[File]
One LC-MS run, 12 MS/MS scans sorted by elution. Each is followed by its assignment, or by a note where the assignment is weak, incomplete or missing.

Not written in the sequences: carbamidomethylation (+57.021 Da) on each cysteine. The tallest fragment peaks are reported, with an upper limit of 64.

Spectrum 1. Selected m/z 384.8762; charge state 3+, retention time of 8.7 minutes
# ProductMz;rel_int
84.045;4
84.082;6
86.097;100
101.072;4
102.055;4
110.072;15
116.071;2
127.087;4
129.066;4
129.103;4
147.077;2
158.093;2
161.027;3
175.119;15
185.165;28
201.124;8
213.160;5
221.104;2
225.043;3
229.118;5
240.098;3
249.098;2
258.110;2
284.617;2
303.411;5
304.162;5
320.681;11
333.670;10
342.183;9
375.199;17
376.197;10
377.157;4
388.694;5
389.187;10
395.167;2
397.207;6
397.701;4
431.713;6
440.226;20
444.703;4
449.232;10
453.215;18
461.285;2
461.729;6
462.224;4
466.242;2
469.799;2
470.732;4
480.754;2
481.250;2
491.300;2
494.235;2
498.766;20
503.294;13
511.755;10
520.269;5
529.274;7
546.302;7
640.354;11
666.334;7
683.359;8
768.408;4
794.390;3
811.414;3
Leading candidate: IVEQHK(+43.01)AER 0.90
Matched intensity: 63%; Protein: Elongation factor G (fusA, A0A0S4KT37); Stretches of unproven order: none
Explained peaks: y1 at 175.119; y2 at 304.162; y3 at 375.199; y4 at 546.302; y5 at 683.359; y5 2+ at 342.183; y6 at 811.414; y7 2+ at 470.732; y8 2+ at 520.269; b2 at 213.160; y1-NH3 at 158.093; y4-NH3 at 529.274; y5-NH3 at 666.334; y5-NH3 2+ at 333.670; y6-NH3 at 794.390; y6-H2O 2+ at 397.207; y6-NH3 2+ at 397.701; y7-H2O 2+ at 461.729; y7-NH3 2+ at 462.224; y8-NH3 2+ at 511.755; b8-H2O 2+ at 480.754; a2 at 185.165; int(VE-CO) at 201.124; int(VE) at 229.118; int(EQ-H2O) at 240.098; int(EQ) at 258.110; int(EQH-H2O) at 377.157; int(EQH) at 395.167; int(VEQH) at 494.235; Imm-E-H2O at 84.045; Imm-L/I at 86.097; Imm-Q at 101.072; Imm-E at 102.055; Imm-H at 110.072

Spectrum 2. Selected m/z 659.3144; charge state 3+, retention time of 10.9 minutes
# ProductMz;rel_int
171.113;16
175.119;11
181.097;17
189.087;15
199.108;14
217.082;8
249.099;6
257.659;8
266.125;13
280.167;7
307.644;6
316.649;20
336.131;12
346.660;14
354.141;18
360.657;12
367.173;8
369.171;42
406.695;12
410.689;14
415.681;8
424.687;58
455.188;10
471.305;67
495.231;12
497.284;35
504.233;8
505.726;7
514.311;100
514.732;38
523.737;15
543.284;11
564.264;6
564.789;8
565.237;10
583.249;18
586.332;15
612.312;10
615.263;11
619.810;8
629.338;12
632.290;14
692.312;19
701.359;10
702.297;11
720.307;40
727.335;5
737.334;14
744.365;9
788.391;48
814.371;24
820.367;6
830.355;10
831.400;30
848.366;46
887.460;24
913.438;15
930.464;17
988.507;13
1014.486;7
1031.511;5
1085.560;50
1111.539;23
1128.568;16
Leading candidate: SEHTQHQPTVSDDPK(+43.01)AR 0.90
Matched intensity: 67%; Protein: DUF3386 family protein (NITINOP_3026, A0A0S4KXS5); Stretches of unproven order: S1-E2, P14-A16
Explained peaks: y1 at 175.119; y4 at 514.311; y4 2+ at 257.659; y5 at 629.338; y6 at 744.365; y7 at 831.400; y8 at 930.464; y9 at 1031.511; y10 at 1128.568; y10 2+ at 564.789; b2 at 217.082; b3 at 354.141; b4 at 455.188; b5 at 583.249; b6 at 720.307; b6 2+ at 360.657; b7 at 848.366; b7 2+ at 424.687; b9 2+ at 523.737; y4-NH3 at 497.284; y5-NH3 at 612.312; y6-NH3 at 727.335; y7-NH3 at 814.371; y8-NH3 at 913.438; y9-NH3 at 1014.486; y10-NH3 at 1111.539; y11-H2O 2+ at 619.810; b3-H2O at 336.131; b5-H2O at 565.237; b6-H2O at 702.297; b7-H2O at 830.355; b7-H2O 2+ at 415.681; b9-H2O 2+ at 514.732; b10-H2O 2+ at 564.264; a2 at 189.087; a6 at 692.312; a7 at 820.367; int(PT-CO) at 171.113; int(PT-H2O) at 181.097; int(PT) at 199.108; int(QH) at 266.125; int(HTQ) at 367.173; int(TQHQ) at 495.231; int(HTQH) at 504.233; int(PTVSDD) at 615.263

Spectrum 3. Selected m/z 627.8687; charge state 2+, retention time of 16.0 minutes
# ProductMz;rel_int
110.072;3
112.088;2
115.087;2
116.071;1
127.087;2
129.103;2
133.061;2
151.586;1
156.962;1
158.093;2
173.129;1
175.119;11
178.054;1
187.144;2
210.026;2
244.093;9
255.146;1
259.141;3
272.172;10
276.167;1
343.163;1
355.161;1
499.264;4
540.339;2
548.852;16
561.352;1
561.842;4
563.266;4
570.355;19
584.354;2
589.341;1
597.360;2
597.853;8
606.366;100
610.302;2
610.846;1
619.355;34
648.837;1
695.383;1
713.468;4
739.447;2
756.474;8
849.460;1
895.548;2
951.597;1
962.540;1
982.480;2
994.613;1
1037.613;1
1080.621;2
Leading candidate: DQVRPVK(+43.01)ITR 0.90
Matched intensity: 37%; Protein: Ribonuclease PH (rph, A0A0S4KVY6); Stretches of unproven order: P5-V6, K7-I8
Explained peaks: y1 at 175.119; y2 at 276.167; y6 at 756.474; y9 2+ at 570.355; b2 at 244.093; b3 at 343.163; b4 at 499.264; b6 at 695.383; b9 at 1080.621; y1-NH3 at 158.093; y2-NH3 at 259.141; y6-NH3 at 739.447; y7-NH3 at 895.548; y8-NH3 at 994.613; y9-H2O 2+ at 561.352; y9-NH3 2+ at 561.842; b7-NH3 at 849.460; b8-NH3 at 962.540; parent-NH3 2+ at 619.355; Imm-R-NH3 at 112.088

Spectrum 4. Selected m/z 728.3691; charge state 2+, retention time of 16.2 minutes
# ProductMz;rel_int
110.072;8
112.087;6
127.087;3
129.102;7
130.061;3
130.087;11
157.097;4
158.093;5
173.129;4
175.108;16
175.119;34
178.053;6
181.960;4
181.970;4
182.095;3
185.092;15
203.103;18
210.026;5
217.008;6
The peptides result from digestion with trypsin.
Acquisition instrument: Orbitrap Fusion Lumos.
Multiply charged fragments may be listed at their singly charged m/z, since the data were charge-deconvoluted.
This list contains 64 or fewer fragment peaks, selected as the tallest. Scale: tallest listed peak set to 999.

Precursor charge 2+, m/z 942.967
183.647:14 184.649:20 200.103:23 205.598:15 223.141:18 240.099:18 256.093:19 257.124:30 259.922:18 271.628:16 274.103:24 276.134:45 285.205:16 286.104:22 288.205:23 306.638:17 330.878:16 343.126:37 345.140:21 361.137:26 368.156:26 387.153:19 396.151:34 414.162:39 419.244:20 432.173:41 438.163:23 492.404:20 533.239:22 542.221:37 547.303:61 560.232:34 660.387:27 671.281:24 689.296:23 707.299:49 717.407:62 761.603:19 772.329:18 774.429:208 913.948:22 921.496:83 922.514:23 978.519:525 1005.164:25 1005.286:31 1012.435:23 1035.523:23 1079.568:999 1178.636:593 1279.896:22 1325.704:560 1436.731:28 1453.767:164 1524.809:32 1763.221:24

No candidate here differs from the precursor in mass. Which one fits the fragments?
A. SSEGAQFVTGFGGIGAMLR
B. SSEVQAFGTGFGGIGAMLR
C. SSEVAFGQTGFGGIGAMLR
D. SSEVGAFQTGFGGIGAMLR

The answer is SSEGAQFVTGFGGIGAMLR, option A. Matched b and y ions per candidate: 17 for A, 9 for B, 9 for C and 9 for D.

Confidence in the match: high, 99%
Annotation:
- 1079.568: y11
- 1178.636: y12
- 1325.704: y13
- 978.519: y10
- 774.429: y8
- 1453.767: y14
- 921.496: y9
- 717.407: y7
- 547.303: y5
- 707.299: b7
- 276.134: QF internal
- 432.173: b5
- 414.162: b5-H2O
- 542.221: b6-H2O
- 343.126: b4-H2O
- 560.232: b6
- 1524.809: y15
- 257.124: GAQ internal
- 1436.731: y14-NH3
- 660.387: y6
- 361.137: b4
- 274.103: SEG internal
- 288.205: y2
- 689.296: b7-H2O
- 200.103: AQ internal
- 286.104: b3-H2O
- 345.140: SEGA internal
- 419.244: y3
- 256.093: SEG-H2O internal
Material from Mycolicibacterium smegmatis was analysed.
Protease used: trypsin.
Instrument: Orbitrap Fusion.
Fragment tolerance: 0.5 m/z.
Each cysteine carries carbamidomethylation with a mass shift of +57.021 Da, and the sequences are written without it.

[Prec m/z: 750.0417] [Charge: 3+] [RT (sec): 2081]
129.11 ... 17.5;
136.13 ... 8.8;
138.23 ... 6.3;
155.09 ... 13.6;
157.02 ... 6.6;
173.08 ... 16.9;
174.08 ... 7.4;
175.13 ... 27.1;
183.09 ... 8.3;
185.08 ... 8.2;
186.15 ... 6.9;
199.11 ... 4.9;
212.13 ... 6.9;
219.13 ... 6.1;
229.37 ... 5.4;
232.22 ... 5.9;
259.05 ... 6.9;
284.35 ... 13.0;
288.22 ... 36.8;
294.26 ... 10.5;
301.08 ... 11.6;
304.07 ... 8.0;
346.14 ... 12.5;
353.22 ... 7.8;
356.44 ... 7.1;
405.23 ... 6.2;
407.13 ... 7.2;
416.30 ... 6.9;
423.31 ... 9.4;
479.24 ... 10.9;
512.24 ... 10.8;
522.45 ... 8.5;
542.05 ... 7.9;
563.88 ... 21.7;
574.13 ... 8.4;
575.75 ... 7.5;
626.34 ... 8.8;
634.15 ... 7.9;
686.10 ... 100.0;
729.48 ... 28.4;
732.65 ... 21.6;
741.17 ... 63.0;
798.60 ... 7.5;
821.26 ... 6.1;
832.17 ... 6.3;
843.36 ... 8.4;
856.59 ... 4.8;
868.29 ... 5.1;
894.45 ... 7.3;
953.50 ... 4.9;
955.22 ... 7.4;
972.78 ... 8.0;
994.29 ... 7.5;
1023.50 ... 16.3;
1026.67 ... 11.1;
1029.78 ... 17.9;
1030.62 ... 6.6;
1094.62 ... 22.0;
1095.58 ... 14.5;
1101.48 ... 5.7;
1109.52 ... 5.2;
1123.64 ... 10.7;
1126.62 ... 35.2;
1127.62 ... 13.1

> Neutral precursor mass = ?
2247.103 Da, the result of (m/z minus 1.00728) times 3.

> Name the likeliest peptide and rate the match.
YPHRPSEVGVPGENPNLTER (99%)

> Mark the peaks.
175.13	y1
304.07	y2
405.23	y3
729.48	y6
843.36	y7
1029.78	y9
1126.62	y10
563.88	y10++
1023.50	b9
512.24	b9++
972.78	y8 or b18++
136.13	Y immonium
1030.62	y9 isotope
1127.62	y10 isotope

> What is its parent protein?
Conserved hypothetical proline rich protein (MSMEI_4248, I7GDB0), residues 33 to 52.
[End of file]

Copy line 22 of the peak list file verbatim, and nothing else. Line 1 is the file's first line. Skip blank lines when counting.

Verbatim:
221.104;2